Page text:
In a new research project, researchers at Fraunhofer SIT are developing a solution for the automated detection of illegal financial flows - including testable minimum requirements for the use of artificial intelligence in sensitive areas.read more
Three papers involving ATHENE researchers were accepted at the A*-ranked 2023 ACM SIGMOD/PODS Conference. The annual conference is a leading international forum for database researchers, practitioners, developers, and users to explore innovative ideas and results and to share techniques, tools, and experiences. The conference offers a comprehensive technical program with presentations from research and industry, tutorials, demos and workshops.read more
ATHENE researchers are placing a paper at the highly ranked 44th ACM SIGPLAN Conference on Programming Language Design and Implementation (PLDI 2023). The conference is the leading forum in the field of programming language and programming systems research.read more
Two papers written in collaboration with ATHENE researchers were accepted at the 45th IEEE/ACM International Conference on Software Engineering. ICSE, the IEEE/ACM International Conference on Software Engineering, is the leading conference on software engineering. Since 1975, ICSE has provided a forum where researchers, practitioners, and educators come together to present and discuss the latest innovations, trends, experiences, and issues in the field of software engineering.read more
ATHENE researchers at Fraunhofer SIT are researching ways to help recognize texts created with ChatGPT. Among other things, the text forensics experts are working with a self-developed method for authorship verification, COAV: Originally, it was used to detect plagiarism in scientific papers, for example. Since COAV compares texts on a stylistic basis, this method can also be used to identify a specific "author," namely ChatGPT. This is used to calculate the distances between texts using similarities of text modules and typical consecutive letter strings: Is the text closer to GPT or closer to a human?read more
As a result of the Russian attack on Ukraine, the discussion about active cyber defense has also flared up again. Politicians are calling for improved capabilities. In their white paper "Active Cyber Defense" our CEO Prof. Michael Waidner and our cybersecurity expert Prof. Haya Shulman provide concrete examples of the technical options available for improving cyber defense in Germany.read more
At this year's it-sa in Nuremberg, Fraunhofe SIT is showcasing DocSeal, a new solution for protecting against document forgery that enables companies and public authorities to quickly and easily add anti-counterfeiting protection to digital and paper documents. For this purpose, a colorful barcode (JAB Code) is printed on the document, which records important document contents and their placement in the document in a tamper-proof manner. An app can then be used to check document authenticity and automatically detect tampering.read more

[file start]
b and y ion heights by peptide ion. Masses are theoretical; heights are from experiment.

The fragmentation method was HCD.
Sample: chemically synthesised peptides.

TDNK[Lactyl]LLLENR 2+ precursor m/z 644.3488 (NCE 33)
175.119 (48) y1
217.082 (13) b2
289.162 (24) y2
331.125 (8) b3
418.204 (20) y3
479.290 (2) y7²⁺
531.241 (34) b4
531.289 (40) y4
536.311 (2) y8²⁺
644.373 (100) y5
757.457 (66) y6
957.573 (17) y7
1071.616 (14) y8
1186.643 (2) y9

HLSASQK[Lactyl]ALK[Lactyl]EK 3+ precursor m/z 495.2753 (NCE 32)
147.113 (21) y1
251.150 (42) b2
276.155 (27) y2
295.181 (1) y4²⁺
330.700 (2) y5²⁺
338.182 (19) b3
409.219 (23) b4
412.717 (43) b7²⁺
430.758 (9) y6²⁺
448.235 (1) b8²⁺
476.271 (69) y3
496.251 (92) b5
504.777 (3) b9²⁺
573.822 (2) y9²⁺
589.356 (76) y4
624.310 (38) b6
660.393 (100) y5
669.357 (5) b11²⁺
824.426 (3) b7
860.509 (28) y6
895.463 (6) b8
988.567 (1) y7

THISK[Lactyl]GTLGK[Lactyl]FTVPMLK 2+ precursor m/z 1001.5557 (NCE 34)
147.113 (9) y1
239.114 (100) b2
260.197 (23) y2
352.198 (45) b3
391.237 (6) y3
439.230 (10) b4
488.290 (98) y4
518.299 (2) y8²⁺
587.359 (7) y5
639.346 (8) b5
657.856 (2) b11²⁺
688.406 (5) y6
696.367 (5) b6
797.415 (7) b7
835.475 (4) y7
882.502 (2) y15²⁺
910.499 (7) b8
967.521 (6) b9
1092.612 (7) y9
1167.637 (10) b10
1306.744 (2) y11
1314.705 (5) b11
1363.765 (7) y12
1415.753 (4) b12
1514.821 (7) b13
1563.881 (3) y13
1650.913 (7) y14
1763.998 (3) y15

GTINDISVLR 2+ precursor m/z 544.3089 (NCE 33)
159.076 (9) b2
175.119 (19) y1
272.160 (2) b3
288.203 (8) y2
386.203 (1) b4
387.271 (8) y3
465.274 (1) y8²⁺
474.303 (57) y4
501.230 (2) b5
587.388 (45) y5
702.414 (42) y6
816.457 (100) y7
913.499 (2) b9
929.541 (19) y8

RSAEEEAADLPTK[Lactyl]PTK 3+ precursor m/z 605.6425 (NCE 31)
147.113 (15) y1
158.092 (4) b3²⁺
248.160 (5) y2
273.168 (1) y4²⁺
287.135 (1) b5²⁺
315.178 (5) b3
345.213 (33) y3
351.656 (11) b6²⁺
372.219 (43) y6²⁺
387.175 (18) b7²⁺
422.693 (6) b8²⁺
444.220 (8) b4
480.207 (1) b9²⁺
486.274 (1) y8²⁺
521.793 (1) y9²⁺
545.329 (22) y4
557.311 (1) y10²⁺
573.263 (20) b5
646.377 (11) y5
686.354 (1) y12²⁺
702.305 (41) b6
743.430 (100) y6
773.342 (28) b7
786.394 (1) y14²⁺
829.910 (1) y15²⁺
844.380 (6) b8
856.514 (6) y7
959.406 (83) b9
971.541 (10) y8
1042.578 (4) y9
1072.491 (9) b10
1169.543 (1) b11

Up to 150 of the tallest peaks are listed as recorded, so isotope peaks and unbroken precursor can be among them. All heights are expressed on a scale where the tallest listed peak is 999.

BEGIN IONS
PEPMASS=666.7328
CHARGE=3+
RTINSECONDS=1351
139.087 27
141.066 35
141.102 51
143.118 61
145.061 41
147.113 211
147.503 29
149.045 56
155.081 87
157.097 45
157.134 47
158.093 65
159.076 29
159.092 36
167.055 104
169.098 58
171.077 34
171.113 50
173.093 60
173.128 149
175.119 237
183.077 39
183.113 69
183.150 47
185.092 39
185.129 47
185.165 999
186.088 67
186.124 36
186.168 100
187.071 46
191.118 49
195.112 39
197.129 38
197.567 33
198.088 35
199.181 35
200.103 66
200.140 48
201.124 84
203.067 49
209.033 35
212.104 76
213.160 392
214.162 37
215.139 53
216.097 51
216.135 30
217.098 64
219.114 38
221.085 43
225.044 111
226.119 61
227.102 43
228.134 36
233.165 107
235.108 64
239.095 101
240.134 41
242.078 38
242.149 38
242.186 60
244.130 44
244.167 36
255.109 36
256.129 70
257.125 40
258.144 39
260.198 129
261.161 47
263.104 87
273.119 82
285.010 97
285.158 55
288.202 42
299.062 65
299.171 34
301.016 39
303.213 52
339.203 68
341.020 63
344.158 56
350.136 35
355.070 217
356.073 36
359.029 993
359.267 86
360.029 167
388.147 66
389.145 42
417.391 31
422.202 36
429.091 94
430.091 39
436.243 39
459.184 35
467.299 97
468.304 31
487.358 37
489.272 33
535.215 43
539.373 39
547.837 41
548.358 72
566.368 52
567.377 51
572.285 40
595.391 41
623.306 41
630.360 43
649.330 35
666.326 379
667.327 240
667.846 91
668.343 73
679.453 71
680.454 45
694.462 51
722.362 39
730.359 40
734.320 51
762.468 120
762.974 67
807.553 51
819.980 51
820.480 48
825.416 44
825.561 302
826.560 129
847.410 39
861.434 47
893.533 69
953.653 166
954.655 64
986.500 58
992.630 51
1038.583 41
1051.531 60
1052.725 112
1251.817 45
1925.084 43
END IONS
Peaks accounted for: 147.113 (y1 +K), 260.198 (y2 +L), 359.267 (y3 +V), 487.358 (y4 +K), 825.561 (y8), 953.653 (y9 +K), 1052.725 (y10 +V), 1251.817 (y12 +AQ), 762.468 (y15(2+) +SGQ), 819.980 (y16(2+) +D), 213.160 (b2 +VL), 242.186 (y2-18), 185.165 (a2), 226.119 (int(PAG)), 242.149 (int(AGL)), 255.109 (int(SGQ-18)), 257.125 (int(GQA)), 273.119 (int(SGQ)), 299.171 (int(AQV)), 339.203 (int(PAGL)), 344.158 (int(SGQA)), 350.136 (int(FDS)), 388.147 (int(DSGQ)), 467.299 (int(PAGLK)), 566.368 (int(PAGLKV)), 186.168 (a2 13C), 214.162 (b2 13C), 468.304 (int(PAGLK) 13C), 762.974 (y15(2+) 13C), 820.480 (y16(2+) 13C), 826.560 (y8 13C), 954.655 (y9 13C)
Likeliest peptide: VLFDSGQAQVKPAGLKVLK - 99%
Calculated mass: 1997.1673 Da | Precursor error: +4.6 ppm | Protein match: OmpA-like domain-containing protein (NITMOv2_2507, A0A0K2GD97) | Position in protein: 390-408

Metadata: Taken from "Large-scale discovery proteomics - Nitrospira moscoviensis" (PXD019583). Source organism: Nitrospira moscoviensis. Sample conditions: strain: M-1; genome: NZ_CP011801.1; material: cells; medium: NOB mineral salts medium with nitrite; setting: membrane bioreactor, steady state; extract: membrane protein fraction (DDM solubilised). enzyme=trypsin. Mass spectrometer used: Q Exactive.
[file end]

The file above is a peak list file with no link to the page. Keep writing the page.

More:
ATHENE has found a way to break one of the basic mechanisms used to secure Internet traffic. The mechanism, called RPKI, is actually designed to prevent cybercriminals or government attackers from diverting traffic on the Internet. Such redirections are surprisingly common on the Internet, e.g., for espionage or through misconfigurations. The ATHENE scientist team of Prof. Dr. Haya Shulman showed that attackers can completely bypass the security mechanism without the affected network operators being able to detect this. According to analyses by the ATHENE team, popular implementations of RPKI worldwide were vulnerable by early 2021. The team informed the manufacturers, and now presented the findings to the international expert public.read more
ATHENE scientists at TU Darmstadt have identified significant vulnerabilities and manipulation possibilities in client-side scanning and deep perceptual hashing. The process came into focus when Apple introduced "NeuralHash" in 2021, a new approach to detecting child abuse imagery, but withdrew the introduction after massive criticism. The research results of the scientists now prove the dangers of client-side scanning methods for users.read more
ATHENE researchers study states' vulnerability to submarine cable failures
Today, we take it for granted that we can call up a website, stream a movie or be active in social networks within seconds. Many people are often unaware that the data transfer takes place via thousands of kilometers of cable laid at the bottom of the ocean. Today, around 98 percent of international Internet traffic is handled via undersea communication cables. Coastal and island states are highly dependent on this physical infrastructure to provide Internet connections. However, although an annual average of about 100 submarine cable failures of human or natural origin occur, there is currently no global analysis that assesses the vulnerability of individual states to failures on a global scale.
ATHENE scientists Jonas Franken, Thomas Reinhold and Prof. Christian Reuter from the Chair of Science and Technology for Peace and Security (PEASEC) at TU Darmstadt have tackled this issue.